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A Brief Kony Reading List

March 16th, 2012 | 4 min read

By Matthew Lee Anderson

I’ve been keeping one eye on articles on Joseph Kony and the 2012 brouhaha, so I thought I’d pull them all into one post with excerpts.  I’ve read more than this, and there are plenty of others out there.  But these are the ones that I think are the most insightful and helpful.

The best background piece:

Until the underlying problem — the region’s poor governance — is adequately dealt with, there will be no sustainable peace. Seriously addressing the suffering of central Africans would require engagement of a much larger order. A huge deployment of peacekeeping troops with a clearly recognized legal mandate would have to be part of it. Those forces would need to be highly trained, have an effective command structure, be closely monitored, and be appropriately equipped with sophisticated surveillance equipment and helicopters, among other things. It would require a long-term commitment and would be targeted not only at chasing the LRA. Moreover, it would make the protection of the local populations a key priority. Finally, the deployment of such a force would need to have emerged from concerted efforts in international diplomacy — including with the African Union, the United Nations, the ICC, and governments in the region — not as a knee-jerk reaction to the most recent media splash.

The Christian non-violent critique

This is an important point because “Kony 2012″ has painted Joseph Kony as a monster. He has undoubtedly done horrible things that deserve punishment, but the narrative of IC ignores his early support in Uganda. His actions have not always been frowned upon by the people of northern Uganda. He didn’t arise out of nowhere. He was viewed as a freedom-fighter before becoming known primarily as a terrorist. As Christians we believe that terrorists, like the apostle Paul, are not to be vilified even as we hold them to the standards of justice. According to IC Kony is “the bad guy,” not unlike Darth Vader in Star Wars (according to a young child). This justifies his destruction, and it’s highly likely he would meet a similar fate as Osama bin Laden if IC’s recommendations are pursued. We remember the joy in another of God’s creatures killing after that event and Kony 2012 may be laying the seeds for another moment of raucous celebration at a tragic event.

The Invisible Children strategy for getting Kony

First, we encourage you to sustain the deployment of U.S. advisors until the LRA no longer poses a serious threat to civilians. While regional governments are primarily responsible for the protection of their own citizens, the presence of U.S. advisors in the region is enhancing cross-border information flows, providing valuable guidance for regional military operations, and provoking an unprecedented level of political interest in what has historically been a neglected crisis. Though no serious gains have been made in reducing the LRA’s threat to civilians in the months since the advisors were deployed, reports from LRA defectors – and data showing a marked decrease in LRA attacks in the second half of 2011 – indicate that heightened U.S. and international interest may nonetheless be deterring the group from committing large-scale attacks.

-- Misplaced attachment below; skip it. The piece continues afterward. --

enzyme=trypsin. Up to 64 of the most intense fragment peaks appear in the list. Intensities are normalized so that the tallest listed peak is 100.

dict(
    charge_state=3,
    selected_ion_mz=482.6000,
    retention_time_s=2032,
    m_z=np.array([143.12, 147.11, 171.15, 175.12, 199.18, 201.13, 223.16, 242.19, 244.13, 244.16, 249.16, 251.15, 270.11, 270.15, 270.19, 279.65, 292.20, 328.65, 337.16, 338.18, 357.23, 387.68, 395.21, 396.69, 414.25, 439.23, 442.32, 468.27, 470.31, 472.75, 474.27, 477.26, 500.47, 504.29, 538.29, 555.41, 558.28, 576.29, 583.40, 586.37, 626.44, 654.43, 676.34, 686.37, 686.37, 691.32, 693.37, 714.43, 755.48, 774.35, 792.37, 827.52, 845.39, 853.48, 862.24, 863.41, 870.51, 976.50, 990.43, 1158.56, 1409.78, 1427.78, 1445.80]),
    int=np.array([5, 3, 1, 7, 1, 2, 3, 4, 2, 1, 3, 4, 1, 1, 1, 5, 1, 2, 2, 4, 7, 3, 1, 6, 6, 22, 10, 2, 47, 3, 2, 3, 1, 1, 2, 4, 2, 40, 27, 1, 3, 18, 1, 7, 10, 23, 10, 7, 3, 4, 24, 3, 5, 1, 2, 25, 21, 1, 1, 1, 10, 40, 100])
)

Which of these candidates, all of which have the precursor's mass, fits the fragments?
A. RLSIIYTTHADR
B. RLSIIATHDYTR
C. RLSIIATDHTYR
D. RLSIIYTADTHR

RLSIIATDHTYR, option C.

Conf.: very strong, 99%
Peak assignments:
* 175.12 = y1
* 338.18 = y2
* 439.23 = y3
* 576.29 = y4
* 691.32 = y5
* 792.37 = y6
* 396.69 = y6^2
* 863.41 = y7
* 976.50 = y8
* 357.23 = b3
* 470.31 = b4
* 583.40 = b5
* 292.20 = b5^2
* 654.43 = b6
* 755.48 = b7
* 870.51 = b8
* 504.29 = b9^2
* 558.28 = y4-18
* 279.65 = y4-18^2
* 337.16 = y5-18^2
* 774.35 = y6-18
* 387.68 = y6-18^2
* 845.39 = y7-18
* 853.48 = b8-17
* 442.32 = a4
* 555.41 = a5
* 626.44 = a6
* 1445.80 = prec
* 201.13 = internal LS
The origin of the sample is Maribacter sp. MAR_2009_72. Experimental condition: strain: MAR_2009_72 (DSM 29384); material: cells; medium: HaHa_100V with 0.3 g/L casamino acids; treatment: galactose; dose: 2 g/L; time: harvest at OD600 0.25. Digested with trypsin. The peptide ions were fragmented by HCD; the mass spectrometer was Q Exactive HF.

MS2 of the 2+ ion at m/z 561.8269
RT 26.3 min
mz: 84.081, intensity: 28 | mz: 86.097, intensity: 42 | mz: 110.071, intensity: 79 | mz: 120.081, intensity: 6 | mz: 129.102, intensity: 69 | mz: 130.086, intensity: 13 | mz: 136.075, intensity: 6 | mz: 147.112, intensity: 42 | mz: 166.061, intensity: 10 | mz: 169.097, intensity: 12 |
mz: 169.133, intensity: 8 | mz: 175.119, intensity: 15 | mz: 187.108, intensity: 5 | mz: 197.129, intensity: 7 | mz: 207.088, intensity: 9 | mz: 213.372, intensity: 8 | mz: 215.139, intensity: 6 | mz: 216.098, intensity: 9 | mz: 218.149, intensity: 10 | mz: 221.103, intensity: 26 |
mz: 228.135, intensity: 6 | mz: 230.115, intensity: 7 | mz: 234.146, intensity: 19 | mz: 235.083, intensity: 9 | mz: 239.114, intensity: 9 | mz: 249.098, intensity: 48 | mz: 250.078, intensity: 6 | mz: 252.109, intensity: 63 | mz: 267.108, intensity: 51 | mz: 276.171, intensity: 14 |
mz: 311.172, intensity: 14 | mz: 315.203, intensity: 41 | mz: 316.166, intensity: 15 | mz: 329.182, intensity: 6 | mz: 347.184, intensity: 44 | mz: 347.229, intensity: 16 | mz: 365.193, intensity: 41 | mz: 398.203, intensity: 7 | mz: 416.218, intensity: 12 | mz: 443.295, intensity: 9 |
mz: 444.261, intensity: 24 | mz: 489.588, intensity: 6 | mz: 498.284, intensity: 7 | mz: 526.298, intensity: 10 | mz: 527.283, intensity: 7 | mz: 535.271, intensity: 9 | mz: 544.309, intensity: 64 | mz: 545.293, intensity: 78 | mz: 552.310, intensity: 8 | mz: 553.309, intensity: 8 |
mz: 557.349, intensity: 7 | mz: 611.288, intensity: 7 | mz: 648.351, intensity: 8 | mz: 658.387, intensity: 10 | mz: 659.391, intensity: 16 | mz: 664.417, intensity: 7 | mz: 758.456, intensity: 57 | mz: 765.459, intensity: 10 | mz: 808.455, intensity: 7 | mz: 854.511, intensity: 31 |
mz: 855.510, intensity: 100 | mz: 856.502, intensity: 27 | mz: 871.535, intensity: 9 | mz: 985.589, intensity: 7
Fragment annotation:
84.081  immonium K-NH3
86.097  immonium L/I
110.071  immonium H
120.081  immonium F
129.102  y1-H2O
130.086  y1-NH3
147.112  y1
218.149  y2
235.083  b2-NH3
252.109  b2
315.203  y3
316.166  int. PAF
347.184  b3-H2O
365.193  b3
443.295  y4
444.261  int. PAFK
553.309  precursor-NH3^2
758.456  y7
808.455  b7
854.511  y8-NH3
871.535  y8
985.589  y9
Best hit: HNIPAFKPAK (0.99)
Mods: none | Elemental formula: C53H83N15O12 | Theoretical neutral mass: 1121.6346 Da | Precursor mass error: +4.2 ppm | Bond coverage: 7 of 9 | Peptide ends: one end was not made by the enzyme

The rebuttal of Invisible Children’s strategy

The reason I’m writing this all out is that these are the sort of nuts and bolts questions that need to be asked around any military deployment. War kills people, and the use of the military should be a matter of necessity. IC appear to perceive military force as some sort of silver bullet – pull the trigger, solve the problem, walk away like Clint Eastwood. It never has been, and it never will be. If IC want to see the expansion of US military activity, then they should say so. That should be the debate – “Dear Obama, please spend $X million dollars on these activities…”, if not, then they’re selling their supporters the idea that their campaign can change things that it can’t. More than that, if they are serious about selling a military intervention, then they need to be upfront about the risks as well as the possibilities. If they don’t know what they’re talking about when it comes to military matters then they should remember their medical ethics before arguing for military action – “First, do no harm.”

The critique of crowdsourcing intervention:

Third, and perhaps most important: Crowdsourcing intervention. Russell has picked an easy target: Joseph Kony. Why stop there? More to the point, if this works, will it ever stop? Will simplistic explanations of long-running wars, delivered in a Facebook-friendly manner become the future of foreign policy? If the opinion of Rihanna and George Clooney is going to dislodge ‘technocrats’ who do things like read the Military Balance, then what’s to stop intervention in Syria? Pretty much everyone with a passing interest in military affairs says “that is a very bad idea and lots of people will die” but I’m pretty sure that a bright person with access to youtube can come up with a better argument for a brighter world in which taking Assad down is an expression of democratic empowerment. The point about war and military affairs is that at some point, it requires restraint. That restraint is entirely arbitrary (and unfair) but it stops people getting killed. If Angelina Jolie in combination with Condoleeza Rice are to dictate American strategy, then restraints to force will disappear into a blur of “Let’s go get the bad guy” activism that is almost entirely ignorant of the second and third order effects of those decisions.


Matthew Lee Anderson

Matthew Lee Anderson is an Associate Professor of Ethics and Theology in Baylor University's Honors College. He has a D.Phil. in Christian Ethics from Oxford University, and is a Perpetual Member of Biola University's Torrey Honors College. In 2005, he founded Mere Orthodoxy.